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A Theory of the Credit-to-GDP Gap: Using Credit Gaps to Predict Financial Crises

Harashima, Taiji (2020): A Theory of the Credit-to-GDP Gap: Using Credit Gaps to Predict Financial Crises.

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Abstract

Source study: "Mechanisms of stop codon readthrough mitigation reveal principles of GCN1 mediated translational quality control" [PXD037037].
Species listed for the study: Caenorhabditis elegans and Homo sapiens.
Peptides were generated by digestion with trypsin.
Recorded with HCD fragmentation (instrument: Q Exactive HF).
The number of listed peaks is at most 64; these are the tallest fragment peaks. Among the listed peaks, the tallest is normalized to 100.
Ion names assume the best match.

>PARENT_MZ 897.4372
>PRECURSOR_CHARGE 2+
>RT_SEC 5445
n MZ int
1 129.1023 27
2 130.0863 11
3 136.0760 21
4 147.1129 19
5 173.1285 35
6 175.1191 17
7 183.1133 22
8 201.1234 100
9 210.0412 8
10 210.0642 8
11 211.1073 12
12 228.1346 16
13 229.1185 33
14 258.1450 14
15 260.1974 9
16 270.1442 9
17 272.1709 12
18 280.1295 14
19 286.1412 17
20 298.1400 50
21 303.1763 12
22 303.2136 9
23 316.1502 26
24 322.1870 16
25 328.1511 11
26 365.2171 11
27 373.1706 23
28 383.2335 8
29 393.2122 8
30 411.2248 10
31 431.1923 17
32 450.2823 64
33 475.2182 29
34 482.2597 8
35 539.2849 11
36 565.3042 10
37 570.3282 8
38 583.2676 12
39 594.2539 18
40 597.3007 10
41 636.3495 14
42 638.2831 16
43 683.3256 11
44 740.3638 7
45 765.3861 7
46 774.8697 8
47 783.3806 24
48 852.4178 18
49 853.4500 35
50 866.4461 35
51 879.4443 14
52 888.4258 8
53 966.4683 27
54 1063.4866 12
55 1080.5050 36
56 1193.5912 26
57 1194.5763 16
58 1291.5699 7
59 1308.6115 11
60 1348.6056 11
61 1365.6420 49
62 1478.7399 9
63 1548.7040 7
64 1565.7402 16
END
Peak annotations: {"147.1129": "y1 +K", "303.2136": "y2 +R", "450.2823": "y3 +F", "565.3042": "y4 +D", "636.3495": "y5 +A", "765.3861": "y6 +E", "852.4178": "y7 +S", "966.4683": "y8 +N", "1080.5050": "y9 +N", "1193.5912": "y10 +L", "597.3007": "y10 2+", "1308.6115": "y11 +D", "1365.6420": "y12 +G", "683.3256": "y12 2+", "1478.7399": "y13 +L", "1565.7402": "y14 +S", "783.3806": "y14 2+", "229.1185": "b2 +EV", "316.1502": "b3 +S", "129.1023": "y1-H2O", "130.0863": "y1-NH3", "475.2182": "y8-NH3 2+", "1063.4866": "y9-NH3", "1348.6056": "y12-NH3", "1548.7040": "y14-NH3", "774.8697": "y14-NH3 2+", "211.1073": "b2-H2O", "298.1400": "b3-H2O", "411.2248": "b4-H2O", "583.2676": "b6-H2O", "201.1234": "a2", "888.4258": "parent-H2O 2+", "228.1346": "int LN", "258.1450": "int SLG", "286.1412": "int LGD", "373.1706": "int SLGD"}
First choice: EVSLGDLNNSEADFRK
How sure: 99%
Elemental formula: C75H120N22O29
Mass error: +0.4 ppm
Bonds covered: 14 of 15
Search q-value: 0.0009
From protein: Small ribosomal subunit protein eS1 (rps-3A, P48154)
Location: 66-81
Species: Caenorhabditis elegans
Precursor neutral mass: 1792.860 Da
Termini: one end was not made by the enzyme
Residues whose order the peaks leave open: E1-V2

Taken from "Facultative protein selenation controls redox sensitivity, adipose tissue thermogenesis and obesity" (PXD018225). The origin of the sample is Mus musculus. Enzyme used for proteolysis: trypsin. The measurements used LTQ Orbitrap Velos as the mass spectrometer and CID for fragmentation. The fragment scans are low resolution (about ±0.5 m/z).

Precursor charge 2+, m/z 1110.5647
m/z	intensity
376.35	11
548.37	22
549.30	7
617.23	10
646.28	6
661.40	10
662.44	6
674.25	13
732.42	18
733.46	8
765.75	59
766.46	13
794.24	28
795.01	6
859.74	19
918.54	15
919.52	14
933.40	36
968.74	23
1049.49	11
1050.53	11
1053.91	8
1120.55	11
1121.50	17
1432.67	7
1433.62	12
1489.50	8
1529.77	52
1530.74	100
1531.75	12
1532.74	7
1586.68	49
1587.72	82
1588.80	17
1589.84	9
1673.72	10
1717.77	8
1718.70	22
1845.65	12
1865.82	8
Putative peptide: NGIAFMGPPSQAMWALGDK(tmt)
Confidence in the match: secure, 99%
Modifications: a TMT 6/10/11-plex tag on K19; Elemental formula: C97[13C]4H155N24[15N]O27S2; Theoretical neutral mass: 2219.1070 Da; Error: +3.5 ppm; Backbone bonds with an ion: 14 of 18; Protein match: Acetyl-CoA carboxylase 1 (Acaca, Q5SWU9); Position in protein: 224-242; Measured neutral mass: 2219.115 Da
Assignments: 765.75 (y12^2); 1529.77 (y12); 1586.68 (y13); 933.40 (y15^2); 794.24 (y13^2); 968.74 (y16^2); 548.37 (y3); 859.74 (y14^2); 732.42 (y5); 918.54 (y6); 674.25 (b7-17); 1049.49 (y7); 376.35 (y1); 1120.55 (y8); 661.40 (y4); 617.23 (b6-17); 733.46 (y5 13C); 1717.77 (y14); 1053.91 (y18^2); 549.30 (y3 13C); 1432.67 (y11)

The credit-to-GDP gap (credit gap) is thought to be a promising leading indicator of financial crises, but the trend of the credit-output ratio must be appropriately estimated before credit gaps can be used for this purpose. To appropriately estimate this ratio, it is necessary to know the mechanism by which it is generated, but this mechanism has not necessarily been sufficiently explained. In this paper, I examine the mechanisms underlying the creation of credit-output ratios and credit gaps, and show that the credit-output ratio has an exponentially increasing upward trend. A log-linear trend of the credit-output ratio therefore should be estimated when using the credit gap to predict financial crises. Estimates of log-linear trends of the credit-output ratio and credit gap of the U.S. indicate that the financial crises in 2008 and 1990 can be predicted if the credit gaps are well estimated and considered as an important leading indicator of financial crisis, even in “real time” (i.e., from the perspective of those years, not the present).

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